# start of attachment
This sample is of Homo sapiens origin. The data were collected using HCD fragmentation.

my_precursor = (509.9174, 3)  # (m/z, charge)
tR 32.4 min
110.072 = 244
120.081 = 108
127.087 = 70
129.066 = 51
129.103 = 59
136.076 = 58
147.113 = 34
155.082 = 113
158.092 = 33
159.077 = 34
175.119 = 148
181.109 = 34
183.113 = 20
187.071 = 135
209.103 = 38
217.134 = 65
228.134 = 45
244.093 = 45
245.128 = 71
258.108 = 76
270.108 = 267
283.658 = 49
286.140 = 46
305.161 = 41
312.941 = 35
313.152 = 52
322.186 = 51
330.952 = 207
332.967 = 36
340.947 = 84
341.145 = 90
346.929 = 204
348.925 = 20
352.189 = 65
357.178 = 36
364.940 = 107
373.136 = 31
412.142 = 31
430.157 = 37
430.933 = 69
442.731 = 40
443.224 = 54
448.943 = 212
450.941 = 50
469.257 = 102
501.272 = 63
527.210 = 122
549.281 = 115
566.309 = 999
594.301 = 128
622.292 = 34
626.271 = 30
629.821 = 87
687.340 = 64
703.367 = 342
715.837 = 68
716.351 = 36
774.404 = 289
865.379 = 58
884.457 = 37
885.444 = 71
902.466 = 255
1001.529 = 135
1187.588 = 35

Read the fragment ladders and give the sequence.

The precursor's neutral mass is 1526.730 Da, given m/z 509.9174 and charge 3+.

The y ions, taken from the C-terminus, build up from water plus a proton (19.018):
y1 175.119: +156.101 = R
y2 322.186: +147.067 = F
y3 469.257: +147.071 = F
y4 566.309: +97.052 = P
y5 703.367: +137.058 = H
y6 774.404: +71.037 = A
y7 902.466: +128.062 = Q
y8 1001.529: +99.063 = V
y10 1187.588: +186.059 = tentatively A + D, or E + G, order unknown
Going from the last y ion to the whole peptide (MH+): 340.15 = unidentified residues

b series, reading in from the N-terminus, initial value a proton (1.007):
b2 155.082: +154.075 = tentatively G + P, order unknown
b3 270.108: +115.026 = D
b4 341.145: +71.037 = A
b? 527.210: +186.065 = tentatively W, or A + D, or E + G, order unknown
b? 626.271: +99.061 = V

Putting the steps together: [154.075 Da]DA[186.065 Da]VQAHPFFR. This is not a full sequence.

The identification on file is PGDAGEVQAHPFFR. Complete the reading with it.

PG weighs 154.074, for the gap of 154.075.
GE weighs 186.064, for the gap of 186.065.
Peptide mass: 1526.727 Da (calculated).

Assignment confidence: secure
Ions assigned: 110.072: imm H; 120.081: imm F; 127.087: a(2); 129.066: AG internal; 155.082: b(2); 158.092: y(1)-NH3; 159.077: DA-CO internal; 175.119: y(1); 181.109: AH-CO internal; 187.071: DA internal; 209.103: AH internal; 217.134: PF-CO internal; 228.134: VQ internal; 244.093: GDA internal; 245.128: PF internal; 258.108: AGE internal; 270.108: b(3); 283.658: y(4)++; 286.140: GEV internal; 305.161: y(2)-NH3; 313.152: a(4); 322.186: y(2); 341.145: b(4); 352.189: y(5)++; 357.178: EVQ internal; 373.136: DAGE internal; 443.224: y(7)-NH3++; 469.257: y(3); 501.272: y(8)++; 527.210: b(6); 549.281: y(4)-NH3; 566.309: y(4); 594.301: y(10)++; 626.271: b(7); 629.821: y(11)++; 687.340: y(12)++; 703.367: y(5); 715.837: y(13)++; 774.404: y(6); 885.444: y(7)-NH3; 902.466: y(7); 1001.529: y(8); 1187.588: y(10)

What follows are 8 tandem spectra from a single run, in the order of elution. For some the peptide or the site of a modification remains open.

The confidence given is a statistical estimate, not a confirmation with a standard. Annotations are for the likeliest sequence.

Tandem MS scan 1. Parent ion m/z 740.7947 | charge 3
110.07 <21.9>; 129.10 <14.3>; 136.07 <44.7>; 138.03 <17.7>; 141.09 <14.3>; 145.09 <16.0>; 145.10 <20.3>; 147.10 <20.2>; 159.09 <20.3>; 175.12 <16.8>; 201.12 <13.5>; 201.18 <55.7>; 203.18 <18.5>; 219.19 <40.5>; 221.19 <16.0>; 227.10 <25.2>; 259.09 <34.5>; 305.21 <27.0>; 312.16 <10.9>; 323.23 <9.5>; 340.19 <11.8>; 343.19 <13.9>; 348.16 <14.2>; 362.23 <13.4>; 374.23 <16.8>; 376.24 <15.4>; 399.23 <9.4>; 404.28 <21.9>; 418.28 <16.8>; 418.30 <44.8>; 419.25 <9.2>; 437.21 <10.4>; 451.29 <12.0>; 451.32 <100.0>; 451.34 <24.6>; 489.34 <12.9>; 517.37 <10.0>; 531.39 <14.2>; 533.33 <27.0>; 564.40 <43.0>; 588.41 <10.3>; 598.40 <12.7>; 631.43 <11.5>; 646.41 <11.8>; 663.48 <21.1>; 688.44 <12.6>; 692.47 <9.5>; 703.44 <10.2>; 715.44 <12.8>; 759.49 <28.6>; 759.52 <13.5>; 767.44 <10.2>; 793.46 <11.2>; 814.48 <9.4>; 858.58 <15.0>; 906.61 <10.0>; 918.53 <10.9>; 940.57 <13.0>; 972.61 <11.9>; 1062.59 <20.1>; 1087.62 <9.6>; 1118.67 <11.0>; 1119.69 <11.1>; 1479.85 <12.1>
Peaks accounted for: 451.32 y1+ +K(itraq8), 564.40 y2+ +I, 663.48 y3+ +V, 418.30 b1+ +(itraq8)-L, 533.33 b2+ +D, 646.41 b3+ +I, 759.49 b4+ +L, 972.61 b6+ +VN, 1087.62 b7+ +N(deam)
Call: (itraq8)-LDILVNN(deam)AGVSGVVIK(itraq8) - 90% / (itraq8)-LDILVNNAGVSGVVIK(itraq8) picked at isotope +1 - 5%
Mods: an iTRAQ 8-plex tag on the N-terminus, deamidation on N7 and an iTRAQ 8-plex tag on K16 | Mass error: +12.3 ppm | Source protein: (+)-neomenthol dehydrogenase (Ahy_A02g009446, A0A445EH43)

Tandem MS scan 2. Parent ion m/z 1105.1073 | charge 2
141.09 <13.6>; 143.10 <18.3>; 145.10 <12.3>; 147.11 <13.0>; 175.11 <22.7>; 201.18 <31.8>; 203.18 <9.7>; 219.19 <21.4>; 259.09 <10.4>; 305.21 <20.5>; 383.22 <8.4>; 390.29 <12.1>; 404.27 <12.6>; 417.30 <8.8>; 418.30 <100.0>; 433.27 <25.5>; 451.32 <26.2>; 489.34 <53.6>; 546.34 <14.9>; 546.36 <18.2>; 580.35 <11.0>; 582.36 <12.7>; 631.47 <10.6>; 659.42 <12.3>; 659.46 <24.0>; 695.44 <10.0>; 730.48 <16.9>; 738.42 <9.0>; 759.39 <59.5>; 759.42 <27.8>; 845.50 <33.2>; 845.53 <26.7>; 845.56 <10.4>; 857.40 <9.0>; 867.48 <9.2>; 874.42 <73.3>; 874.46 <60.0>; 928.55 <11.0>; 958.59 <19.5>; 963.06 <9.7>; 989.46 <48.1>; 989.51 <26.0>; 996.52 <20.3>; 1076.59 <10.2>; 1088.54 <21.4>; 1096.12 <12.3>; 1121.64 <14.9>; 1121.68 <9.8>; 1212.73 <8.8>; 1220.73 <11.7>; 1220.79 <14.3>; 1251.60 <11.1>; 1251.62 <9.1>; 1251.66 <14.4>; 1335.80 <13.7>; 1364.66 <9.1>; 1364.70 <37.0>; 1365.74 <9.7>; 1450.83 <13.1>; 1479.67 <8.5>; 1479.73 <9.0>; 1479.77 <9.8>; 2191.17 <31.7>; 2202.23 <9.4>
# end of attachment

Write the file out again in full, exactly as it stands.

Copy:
This sample is of Homo sapiens origin. The data were collected using HCD fragmentation.

my_precursor = (509.9174, 3)  # (m/z, charge)
tR 32.4 min
110.072 = 244
120.081 = 108
127.087 = 70
129.066 = 51
129.103 = 59
136.076 = 58
147.113 = 34
155.082 = 113
158.092 = 33
159.077 = 34
175.119 = 148
181.109 = 34
183.113 = 20
187.071 = 135
209.103 = 38
217.134 = 65
228.134 = 45
244.093 = 45
245.128 = 71
258.108 = 76
270.108 = 267
283.658 = 49
286.140 = 46
305.161 = 41
312.941 = 35
313.152 = 52
322.186 = 51
330.952 = 207
332.967 = 36
340.947 = 84
341.145 = 90
346.929 = 204
348.925 = 20
352.189 = 65
357.178 = 36
364.940 = 107
373.136 = 31
412.142 = 31
430.157 = 37
430.933 = 69
442.731 = 40
443.224 = 54
448.943 = 212
450.941 = 50
469.257 = 102
501.272 = 63
527.210 = 122
549.281 = 115
566.309 = 999
594.301 = 128
622.292 = 34
626.271 = 30
629.821 = 87
687.340 = 64
703.367 = 342
715.837 = 68
716.351 = 36
774.404 = 289
865.379 = 58
884.457 = 37
885.444 = 71
902.466 = 255
1001.529 = 135
1187.588 = 35

Read the fragment ladders and give the sequence.

The precursor's neutral mass is 1526.730 Da, given m/z 509.9174 and charge 3+.

The y ions, taken from the C-terminus, build up from water plus a proton (19.018):
y1 175.119: +156.101 = R
y2 322.186: +147.067 = F
y3 469.257: +147.071 = F
y4 566.309: +97.052 = P
y5 703.367: +137.058 = H
y6 774.404: +71.037 = A
y7 902.466: +128.062 = Q
y8 1001.529: +99.063 = V
y10 1187.588: +186.059 = tentatively A + D, or E + G, order unknown
Going from the last y ion to the whole peptide (MH+): 340.15 = unidentified residues

b series, reading in from the N-terminus, initial value a proton (1.007):
b2 155.082: +154.075 = tentatively G + P, order unknown
b3 270.108: +115.026 = D
b4 341.145: +71.037 = A
b? 527.210: +186.065 = tentatively W, or A + D, or E + G, order unknown
b? 626.271: +99.061 = V

Putting the steps together: [154.075 Da]DA[186.065 Da]VQAHPFFR. This is not a full sequence.

The identification on file is PGDAGEVQAHPFFR. Complete the reading with it.

PG weighs 154.074, for the gap of 154.075.
GE weighs 186.064, for the gap of 186.065.
Peptide mass: 1526.727 Da (calculated).

Assignment confidence: secure
Ions assigned: 110.072: imm H; 120.081: imm F; 127.087: a(2); 129.066: AG internal; 155.082: b(2); 158.092: y(1)-NH3; 159.077: DA-CO internal; 175.119: y(1); 181.109: AH-CO internal; 187.071: DA internal; 209.103: AH internal; 217.134: PF-CO internal; 228.134: VQ internal; 244.093: GDA internal; 245.128: PF internal; 258.108: AGE internal; 270.108: b(3); 283.658: y(4)++; 286.140: GEV internal; 305.161: y(2)-NH3; 313.152: a(4); 322.186: y(2); 341.145: b(4); 352.189: y(5)++; 357.178: EVQ internal; 373.136: DAGE internal; 443.224: y(7)-NH3++; 469.257: y(3); 501.272: y(8)++; 527.210: b(6); 549.281: y(4)-NH3; 566.309: y(4); 594.301: y(10)++; 626.271: b(7); 629.821: y(11)++; 687.340: y(12)++; 703.367: y(5); 715.837: y(13)++; 774.404: y(6); 885.444: y(7)-NH3; 902.466: y(7); 1001.529: y(8); 1187.588: y(10)

What follows are 8 tandem spectra from a single run, in the order of elution. For some the peptide or the site of a modification remains open.

The confidence given is a statistical estimate, not a confirmation with a standard. Annotations are for the likeliest sequence.

Tandem MS scan 1. Parent ion m/z 740.7947 | charge 3
110.07 <21.9>; 129.10 <14.3>; 136.07 <44.7>; 138.03 <17.7>; 141.09 <14.3>; 145.09 <16.0>; 145.10 <20.3>; 147.10 <20.2>; 159.09 <20.3>; 175.12 <16.8>; 201.12 <13.5>; 201.18 <55.7>; 203.18 <18.5>; 219.19 <40.5>; 221.19 <16.0>; 227.10 <25.2>; 259.09 <34.5>; 305.21 <27.0>; 312.16 <10.9>; 323.23 <9.5>; 340.19 <11.8>; 343.19 <13.9>; 348.16 <14.2>; 362.23 <13.4>; 374.23 <16.8>; 376.24 <15.4>; 399.23 <9.4>; 404.28 <21.9>; 418.28 <16.8>; 418.30 <44.8>; 419.25 <9.2>; 437.21 <10.4>; 451.29 <12.0>; 451.32 <100.0>; 451.34 <24.6>; 489.34 <12.9>; 517.37 <10.0>; 531.39 <14.2>; 533.33 <27.0>; 564.40 <43.0>; 588.41 <10.3>; 598.40 <12.7>; 631.43 <11.5>; 646.41 <11.8>; 663.48 <21.1>; 688.44 <12.6>; 692.47 <9.5>; 703.44 <10.2>; 715.44 <12.8>; 759.49 <28.6>; 759.52 <13.5>; 767.44 <10.2>; 793.46 <11.2>; 814.48 <9.4>; 858.58 <15.0>; 906.61 <10.0>; 918.53 <10.9>; 940.57 <13.0>; 972.61 <11.9>; 1062.59 <20.1>; 1087.62 <9.6>; 1118.67 <11.0>; 1119.69 <11.1>; 1479.85 <12.1>
Peaks accounted for: 451.32 y1+ +K(itraq8), 564.40 y2+ +I, 663.48 y3+ +V, 418.30 b1+ +(itraq8)-L, 533.33 b2+ +D, 646.41 b3+ +I, 759.49 b4+ +L, 972.61 b6+ +VN, 1087.62 b7+ +N(deam)
Call: (itraq8)-LDILVNN(deam)AGVSGVVIK(itraq8) - 90% / (itraq8)-LDILVNNAGVSGVVIK(itraq8) picked at isotope +1 - 5%
Mods: an iTRAQ 8-plex tag on the N-terminus, deamidation on N7 and an iTRAQ 8-plex tag on K16 | Mass error: +12.3 ppm | Source protein: (+)-neomenthol dehydrogenase (Ahy_A02g009446, A0A445EH43)

Tandem MS scan 2. Parent ion m/z 1105.1073 | charge 2
141.09 <13.6>; 143.10 <18.3>; 145.10 <12.3>; 147.11 <13.0>; 175.11 <22.7>; 201.18 <31.8>; 203.18 <9.7>; 219.19 <21.4>; 259.09 <10.4>; 305.21 <20.5>; 383.22 <8.4>; 390.29 <12.1>; 404.27 <12.6>; 417.30 <8.8>; 418.30 <100.0>; 433.27 <25.5>; 451.32 <26.2>; 489.34 <53.6>; 546.34 <14.9>; 546.36 <18.2>; 580.35 <11.0>; 582.36 <12.7>; 631.47 <10.6>; 659.42 <12.3>; 659.46 <24.0>; 695.44 <10.0>; 730.48 <16.9>; 738.42 <9.0>; 759.39 <59.5>; 759.42 <27.8>; 845.50 <33.2>; 845.53 <26.7>; 845.56 <10.4>; 857.40 <9.0>; 867.48 <9.2>; 874.42 <73.3>; 874.46 <60.0>; 928.55 <11.0>; 958.59 <19.5>; 963.06 <9.7>; 989.46 <48.1>; 989.51 <26.0>; 996.52 <20.3>; 1076.59 <10.2>; 1088.54 <21.4>; 1096.12 <12.3>; 1121.64 <14.9>; 1121.68 <9.8>; 1212.73 <8.8>; 1220.73 <11.7>; 1220.79 <14.3>; 1251.60 <11.1>; 1251.62 <9.1>; 1251.66 <14.4>; 1335.80 <13.7>; 1364.66 <9.1>; 1364.70 <37.0>; 1365.74 <9.7>; 1450.83 <13.1>; 1479.67 <8.5>; 1479.73 <9.0>; 1479.77 <9.8>; 2191.17 <31.7>; 2202.23 <9.4>